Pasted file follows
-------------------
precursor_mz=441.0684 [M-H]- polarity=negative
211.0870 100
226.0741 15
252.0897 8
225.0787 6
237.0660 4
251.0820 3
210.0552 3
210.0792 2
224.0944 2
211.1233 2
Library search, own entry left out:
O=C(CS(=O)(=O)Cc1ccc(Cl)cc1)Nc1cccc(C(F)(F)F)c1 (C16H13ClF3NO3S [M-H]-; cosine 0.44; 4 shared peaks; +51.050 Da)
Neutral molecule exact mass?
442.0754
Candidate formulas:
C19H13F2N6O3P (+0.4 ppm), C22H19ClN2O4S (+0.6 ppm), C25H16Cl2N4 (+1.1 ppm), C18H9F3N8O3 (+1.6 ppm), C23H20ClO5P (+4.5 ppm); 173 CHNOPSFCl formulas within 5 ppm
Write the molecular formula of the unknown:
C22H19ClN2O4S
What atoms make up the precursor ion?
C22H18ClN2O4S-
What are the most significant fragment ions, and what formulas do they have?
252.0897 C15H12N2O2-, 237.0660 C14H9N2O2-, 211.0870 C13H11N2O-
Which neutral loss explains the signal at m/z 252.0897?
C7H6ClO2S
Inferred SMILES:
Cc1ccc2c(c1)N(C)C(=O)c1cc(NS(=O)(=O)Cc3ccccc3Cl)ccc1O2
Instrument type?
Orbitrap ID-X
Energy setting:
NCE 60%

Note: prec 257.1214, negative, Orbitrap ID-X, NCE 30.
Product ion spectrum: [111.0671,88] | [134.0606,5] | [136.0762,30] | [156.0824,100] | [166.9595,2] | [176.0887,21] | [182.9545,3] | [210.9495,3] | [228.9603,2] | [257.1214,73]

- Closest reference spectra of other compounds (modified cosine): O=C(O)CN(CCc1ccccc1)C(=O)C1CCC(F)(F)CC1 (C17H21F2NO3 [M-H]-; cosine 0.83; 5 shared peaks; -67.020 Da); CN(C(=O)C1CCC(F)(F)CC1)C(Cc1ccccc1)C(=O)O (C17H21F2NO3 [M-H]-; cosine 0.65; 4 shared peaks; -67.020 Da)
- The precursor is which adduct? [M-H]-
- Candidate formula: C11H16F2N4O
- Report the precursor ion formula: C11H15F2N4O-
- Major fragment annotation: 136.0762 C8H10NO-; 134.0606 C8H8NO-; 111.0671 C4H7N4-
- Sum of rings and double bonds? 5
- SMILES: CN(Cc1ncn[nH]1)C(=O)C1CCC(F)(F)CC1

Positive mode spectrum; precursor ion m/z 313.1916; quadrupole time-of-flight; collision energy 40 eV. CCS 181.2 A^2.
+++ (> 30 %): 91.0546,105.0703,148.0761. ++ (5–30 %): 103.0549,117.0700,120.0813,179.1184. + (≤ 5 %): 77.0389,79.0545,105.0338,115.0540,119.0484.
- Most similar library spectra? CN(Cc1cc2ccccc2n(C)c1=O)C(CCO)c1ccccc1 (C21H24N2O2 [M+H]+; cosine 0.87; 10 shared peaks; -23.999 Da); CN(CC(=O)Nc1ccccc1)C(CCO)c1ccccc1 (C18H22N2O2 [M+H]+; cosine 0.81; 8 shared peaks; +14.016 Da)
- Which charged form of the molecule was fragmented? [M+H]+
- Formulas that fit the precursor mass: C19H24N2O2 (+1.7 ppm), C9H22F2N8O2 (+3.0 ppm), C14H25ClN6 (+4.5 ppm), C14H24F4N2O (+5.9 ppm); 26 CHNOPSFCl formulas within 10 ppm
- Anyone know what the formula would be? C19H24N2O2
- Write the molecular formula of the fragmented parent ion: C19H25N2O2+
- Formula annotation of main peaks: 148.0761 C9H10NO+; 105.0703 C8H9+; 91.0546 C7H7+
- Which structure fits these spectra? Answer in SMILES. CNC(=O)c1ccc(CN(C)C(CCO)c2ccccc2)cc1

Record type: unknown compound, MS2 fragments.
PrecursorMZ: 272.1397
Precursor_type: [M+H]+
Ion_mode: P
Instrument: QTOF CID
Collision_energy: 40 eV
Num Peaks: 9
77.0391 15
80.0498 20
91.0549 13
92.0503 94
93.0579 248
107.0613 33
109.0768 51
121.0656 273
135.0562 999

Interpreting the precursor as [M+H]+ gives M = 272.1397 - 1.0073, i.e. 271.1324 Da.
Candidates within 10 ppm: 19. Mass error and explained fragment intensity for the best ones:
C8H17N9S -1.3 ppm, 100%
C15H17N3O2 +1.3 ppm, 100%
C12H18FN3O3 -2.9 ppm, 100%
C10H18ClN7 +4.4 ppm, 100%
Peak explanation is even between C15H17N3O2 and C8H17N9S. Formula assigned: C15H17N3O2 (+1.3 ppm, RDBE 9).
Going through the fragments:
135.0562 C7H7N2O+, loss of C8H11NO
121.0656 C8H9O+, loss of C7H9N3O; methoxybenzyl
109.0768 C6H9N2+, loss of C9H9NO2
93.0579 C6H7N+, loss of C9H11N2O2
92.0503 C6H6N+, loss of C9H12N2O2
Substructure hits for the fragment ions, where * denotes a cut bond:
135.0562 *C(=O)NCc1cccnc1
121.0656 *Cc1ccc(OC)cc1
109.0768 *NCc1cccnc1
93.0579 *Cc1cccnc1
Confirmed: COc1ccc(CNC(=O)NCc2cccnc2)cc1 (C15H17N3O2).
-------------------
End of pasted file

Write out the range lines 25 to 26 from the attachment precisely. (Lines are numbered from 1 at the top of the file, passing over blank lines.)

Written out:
C7H6ClO2S
Inferred SMILES: